5 Stars Out Of 5
A Superb Volume
September 2, 2015
Several years ago (like with the Greek New Testament) I bought Zondervans A Readers Hebrew Bible (hereafter RHB) and have used it quite a bit. Its a handy volume and I havent really looked to replace it; however, now that Ive got a copy of the Biblia Hebraica Stuttgartensia: A Readers Edition (hereafter BHS-RE), I will likely default to it (the BHS) over the other (RHB). Let me first say that the Zondervan edition is not necessarily inferiorits quite a nice volume. My preference for the BHS-RE is based on a couple of elements, both of which Ill discuss briefly in the review.
First, concerning the more superficial element, by which I mean the aesthetics, the BHS-RE is slightly larger and thus a bit bulkier that the RHB. BHS-Re clocks in at 1,765 pages, whereas the RHB comes in slightly lower1,652. While some may think this difference amounts to significant size difference, its actually a negligible amount. Once youre dealing with a book whose pages number into four-digit territory, 113 pages really isnt that much. No matter which you choose, theyre both big and bulky. The RHB is duo tone and has held up well over the years. The BHS-RE is hardcover (though its also available in black flexisoft) and time will tell whether or not it is durable. My impression thus far is that it should be able to withstand ordinary use for many years. Other aesthetic elements of note in this volume are the font and the paper. The font, which looks a lot like (and may be) SBL Hebrew, is preferable to the RHBs HebraicaII font. This is a matter of personal preference and every reader will have their own preference. For me, this font looks better on the page. Speaking of the page, the paper used in the BHS-RE is not the typical paper used in bibles. Its a more of a sepia tone and is thicker, thus it prevents ghosting more so than the RHB. The BHS-REs particular paper/font combo is much easier on my eyes than that of the RHB and is one of the reasons I prefer it over the RHB.
Now, on to the more important elementsthe text and features. The text, like the RHB, is the complete text of the BHS and has been checked against the Leningrad Codex (which will differ slightly from the text of the RHB). As for the vocabulary, which is can make or break ones ability to read any language, BHS-RE includes glosses for all words that occur fewer than seventy times and these glosses are defined contextually, thus obviating unnecessary potential meanings that would be out of place in a given section. For those who might need to look up a word thats not included in the lexical notes, there is a glossary in the back that includes all words that occur seventy times or more, even proper nouns. So, all words used in the Hebrew Bible are glossed in this volume.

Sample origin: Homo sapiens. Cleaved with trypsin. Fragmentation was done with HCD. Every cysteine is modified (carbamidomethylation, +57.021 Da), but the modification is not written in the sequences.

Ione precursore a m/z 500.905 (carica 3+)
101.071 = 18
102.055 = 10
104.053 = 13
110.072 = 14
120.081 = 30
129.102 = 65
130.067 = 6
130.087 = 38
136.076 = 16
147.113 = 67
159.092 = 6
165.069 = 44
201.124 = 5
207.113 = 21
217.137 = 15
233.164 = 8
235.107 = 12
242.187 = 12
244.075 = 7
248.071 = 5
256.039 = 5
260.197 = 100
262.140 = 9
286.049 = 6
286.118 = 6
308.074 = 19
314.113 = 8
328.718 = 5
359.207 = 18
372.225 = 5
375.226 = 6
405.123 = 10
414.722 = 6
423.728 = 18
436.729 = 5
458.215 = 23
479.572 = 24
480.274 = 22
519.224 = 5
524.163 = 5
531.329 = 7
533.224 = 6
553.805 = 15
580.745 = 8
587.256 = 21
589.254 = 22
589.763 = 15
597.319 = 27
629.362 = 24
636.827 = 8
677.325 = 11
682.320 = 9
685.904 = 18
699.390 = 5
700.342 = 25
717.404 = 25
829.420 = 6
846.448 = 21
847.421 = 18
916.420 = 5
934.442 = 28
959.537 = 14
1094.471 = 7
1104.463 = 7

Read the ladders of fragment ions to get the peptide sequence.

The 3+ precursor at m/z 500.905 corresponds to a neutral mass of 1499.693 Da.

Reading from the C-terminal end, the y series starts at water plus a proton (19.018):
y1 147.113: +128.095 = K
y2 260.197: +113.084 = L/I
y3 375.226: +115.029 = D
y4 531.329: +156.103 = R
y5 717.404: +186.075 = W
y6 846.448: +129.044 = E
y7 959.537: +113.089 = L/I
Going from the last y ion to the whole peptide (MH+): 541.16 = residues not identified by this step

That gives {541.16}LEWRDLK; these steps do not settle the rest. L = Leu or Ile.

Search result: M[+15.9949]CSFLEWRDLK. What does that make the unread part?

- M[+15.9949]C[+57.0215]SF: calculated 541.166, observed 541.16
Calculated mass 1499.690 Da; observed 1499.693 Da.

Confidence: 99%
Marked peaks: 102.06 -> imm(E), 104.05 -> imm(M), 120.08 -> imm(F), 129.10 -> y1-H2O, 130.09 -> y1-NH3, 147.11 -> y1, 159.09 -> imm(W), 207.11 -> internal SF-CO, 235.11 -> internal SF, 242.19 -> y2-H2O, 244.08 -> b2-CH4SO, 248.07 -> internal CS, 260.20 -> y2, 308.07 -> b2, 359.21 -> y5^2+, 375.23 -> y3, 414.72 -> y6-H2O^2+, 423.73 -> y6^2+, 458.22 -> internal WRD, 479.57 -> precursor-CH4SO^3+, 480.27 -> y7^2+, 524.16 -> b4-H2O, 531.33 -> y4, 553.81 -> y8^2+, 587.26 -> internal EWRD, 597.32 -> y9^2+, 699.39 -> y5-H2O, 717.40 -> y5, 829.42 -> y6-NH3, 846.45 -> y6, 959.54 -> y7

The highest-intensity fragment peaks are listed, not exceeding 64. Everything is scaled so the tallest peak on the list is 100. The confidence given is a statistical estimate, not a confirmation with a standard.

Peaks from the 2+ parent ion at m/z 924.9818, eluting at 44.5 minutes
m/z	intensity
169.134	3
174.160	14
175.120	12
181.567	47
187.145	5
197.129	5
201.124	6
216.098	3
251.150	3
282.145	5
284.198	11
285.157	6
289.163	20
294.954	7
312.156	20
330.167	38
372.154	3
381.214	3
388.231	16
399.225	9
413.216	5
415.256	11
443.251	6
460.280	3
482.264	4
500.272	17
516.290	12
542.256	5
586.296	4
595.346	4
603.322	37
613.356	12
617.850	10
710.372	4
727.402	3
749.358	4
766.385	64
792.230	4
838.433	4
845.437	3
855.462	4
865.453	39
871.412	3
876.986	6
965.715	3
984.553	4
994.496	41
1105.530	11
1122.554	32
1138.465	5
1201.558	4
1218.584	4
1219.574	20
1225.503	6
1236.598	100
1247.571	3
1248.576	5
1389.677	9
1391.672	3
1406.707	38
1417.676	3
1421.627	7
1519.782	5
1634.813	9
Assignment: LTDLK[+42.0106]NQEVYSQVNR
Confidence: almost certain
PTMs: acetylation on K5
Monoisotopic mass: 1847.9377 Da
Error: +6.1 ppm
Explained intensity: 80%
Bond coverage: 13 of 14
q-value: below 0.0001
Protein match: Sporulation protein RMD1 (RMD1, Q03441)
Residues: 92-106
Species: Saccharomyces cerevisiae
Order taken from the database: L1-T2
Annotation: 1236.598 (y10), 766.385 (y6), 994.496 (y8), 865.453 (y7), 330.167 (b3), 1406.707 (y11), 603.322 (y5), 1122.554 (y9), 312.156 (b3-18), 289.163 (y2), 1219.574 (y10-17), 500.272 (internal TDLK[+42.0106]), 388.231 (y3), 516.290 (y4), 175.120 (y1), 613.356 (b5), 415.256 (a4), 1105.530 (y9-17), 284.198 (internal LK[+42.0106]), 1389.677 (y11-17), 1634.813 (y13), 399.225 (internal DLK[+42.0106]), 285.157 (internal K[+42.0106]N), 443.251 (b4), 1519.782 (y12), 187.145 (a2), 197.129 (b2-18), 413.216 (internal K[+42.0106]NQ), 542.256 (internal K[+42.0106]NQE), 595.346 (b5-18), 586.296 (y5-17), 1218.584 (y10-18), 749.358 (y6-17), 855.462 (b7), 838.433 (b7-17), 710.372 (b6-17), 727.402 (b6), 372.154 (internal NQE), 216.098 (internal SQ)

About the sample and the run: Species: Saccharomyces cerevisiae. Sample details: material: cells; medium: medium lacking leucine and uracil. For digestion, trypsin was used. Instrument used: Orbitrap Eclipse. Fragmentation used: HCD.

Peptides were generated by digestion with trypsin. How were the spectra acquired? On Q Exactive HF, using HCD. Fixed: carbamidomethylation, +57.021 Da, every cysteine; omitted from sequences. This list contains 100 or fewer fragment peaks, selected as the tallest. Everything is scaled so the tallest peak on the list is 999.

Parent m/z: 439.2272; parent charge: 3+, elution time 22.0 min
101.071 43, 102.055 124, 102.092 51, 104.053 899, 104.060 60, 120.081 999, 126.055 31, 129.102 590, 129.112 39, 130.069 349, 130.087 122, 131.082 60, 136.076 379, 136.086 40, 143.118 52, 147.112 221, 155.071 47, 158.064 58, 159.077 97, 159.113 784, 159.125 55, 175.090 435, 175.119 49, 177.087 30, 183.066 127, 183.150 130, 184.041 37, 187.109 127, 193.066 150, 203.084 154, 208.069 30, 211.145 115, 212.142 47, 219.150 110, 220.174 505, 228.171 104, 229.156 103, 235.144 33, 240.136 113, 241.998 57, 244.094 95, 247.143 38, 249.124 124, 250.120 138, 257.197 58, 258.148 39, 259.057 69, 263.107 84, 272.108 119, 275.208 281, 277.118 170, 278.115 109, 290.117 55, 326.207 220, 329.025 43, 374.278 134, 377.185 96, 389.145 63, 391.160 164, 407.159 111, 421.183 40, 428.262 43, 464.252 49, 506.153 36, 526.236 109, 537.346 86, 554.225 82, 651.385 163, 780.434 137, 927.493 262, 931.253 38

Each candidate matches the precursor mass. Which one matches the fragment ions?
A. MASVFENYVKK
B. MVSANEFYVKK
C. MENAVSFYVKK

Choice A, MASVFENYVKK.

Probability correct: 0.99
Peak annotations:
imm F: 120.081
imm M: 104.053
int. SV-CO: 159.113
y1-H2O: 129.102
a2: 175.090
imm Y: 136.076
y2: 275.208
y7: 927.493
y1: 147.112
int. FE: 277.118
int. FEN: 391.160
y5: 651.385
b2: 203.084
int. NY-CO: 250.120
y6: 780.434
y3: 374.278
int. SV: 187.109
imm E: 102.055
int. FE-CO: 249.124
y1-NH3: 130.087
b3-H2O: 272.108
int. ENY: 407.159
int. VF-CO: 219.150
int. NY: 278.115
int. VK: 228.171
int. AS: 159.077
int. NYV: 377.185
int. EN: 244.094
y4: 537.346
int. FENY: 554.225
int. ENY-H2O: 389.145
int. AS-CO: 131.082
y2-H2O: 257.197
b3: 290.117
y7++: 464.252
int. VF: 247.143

One element that will take some readers time to adjust to is the parsing scheme. BHS-RE has gone to great lengths to provide ample parsing information for the reader, but it will take a little practice to figure out the system. In the RHB, verbs are not fully parsed; rather, the lemma is provided and all other information for a given verb is not listed. For example, the first verb listed in the footnotes for Exod 25:2 is יִדְּבֶ֣נּוּ. It appears in the footnotes as נדב Qal: impel, stir; incite. Looking at the same verb in the BHS-RE, we have נדב. bG25. So the question becomes, How do I know how that verb is parsed? The system devised for this task goes like this (for this particular verb): G=German Grundstamm (or base stem), 25=number of times that form is found in BHS according to Accordance software. The G can indicate both prefixes and suffixes. Other stems are noted as
N = Niphal (reflexive or middle)
H = Hiphil (causative)
D = Piel (factitive; D is for the doubled middle radical)
p = all passive stems (following the uppercase stem label)
Gp = Qal passive
Hp = Hophal
Dp = Pual or Polal
tD = Hithpolel
(there are others not listed here)
Ill leave the indicators of person, gender, and number for you to read should you get a copyits a little more tedious to reproduce here. To describe it briefly, its basically a numerical system, where different elements of the verb are represented by variations of tens and ones. Obad 1:4 begins with אִם־תַּגְבִּ֣יהַּ and is parsed in the footnotes as H22 גבהּ go high, soar. The H22 then indicates this verb is a Hiphil imperfect 2msH = Hiphil, 22=2ms. Another example is 1:7, where we find שִׁלְּח֗וּךָ, which is parsed as D15s2. Broken down, this indicates the verb is a Piel perfect 3 common plural with a 2ms suffix. Its a bit complicated at the first, but after a bit of practice it probably works as a more efficient way to read through sometimes-cumbersome verb details.
In sum, this is a very nice volume. The intent behind it, as made obvious from the subtitle, is to foster regular reading of the Hebrew Bible and that end is made quite possible thanks to the hard work behind this text. Once you can get a handle on the parsing system, this volume will be a joy to read.